AAPL: Buy Now?

  • Posted: 18 March 2009 09:59 AM #16

    Mace - 18 March 2009 06:44 AM

    Capablanca, Mercel and DT

    Thank for enlightening on this issue.  The belief about subscription accounting is it would depress early quarters’ eps while inflating later quarters’ eps.  Is this belief still true?

    No question that subscription accounting will produce a EPS juggernaut when there are 24 months of solid iPhone revenue behind it. The F/S disclosures are not too illuminating on all the specific sources that give rise to the deferred tax asset—at least with the limited time I have to analyze it.

    I’ll post a graph later that shows this after I update for Q2 2009 projection.

         
  • Posted: 18 March 2009 10:26 AM #17

    Mace - 18 March 2009 06:44 AM

    Capablanca, Mercel and DT

    Thank for enlightening on this issue.  The belief about subscription accounting is it would depress early quarters’ eps while inflating later quarters’ eps.  Is this belief still true?

    Yes. However, the impact of deferred revenue accounting on each current quarter’s results should diminish over time. Beginning 24 months out from the original iPhone’s release, each quarter’s deferral will amount to the increase in unit sales over the corresponding period two years prior as the trailing deferrals from 24 months prior are exhausted.

         
  • Posted: 18 March 2009 10:37 AM #18

    DawnTreader - 18 March 2009 01:26 PM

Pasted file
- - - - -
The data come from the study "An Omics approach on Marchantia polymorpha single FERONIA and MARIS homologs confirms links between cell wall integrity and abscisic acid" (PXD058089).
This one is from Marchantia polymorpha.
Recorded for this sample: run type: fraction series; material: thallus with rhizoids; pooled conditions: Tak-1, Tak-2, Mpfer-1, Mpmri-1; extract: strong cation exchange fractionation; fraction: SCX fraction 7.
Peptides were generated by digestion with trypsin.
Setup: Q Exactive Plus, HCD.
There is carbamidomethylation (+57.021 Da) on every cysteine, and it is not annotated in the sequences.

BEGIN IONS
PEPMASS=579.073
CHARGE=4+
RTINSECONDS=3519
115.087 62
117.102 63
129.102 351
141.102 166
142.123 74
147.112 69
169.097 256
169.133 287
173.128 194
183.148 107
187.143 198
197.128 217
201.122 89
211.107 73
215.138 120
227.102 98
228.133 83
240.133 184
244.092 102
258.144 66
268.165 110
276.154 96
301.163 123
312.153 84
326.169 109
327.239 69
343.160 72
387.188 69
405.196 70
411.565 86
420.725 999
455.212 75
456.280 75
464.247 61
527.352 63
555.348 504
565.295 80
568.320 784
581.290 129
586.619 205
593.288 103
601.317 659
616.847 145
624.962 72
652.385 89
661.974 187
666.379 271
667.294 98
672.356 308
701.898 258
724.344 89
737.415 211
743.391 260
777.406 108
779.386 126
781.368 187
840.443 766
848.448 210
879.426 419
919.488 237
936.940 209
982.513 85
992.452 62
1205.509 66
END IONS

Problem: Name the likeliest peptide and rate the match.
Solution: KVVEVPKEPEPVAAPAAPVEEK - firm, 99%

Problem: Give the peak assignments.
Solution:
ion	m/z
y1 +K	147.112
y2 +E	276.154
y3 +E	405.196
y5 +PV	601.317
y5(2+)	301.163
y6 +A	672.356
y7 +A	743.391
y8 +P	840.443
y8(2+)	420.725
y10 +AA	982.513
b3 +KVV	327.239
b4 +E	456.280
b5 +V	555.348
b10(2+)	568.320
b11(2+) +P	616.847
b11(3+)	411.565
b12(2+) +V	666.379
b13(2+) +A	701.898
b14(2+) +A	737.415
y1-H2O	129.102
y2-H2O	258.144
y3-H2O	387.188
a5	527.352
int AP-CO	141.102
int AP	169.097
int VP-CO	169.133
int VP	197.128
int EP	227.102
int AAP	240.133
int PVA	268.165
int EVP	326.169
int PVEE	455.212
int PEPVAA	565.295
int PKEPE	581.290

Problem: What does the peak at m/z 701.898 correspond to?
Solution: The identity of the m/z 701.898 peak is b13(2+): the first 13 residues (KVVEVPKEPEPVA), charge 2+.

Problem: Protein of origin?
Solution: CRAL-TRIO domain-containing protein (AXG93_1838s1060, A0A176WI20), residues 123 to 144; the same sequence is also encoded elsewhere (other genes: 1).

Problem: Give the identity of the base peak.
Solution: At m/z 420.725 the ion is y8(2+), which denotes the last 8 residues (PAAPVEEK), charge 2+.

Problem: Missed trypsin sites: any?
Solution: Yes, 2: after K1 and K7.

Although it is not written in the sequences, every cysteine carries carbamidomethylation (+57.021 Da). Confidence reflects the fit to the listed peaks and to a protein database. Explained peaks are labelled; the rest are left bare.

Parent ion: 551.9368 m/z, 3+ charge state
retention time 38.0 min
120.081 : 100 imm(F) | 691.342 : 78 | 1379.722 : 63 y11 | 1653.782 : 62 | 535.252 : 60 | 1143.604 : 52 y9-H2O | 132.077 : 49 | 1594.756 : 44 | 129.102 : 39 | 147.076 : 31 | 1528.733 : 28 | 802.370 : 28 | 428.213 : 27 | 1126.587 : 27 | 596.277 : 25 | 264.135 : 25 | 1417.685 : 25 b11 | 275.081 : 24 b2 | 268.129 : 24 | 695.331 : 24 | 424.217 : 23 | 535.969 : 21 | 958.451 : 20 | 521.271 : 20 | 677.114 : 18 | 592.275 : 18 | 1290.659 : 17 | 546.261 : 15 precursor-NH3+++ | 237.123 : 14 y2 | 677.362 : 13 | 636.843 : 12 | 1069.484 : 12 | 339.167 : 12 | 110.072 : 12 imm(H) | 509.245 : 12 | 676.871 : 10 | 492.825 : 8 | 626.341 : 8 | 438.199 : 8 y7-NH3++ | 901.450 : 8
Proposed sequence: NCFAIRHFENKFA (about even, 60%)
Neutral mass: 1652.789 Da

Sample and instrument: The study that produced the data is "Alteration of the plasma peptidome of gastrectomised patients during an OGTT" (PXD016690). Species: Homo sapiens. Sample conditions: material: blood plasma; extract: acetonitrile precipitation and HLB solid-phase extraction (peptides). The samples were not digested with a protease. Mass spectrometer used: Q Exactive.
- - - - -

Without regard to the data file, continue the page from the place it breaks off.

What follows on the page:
Mace - 18 March 2009 06:44 AM

    Capablanca, Mercel and DT

    Thank for enlightening on this issue.  The belief about subscription accounting is it would depress early quarters’ eps while inflating later quarters’ eps.  Is this belief still true?

    Yes. However, the impact of deferred revenue accounting on each current quarter’s results should diminish over time. Beginning 24 months out from the original iPhone’s release, each quarter’s deferral will amount to the increase in unit sales over the corresponding period two years prior as the trailing deferrals from 24 months prior are exhausted.

    You are correct that the impact will soften over time, ASSUMING of course that unit sales moderate.  However, we are currently at the low-middle part of the EPS revenue rise, heading toward the top from the impact of 24 months of solid iPHone sales

         
  • Posted: 18 March 2009 11:19 AM #19

    Mercel - 18 March 2009 01:37 PM
    DawnTreader - 18 March 2009 01:26 PM
    Mace - 18 March 2009 06:44 AM

    Capablanca, Mercel and DT

    Thank for enlightening on this issue.  The belief about subscription accounting is it would depress early quarters’ eps while inflating later quarters’ eps.  Is this belief still true?

    Yes. However, the impact of deferred revenue accounting on each current quarter’s results should diminish over time. Beginning 24 months out from the original iPhone’s release, each quarter’s deferral will amount to the increase in unit sales over the corresponding period two years prior as the trailing deferrals from 24 months prior are exhausted.

    You are correct that the impact will soften over time, ASSUMING of course that unit sales moderate.  However, we are currently at the low-middle part of the EPS revenue rise, heading toward the top from the impact of 24 months of solid iPHone sales

    We are in the nascent stage of the iPhone’s global demand so there will be a material and significant deferred revenue impact for many quarters to come. I don’t see iPhone sales moderating in comparison to 24 months prior anytime soon.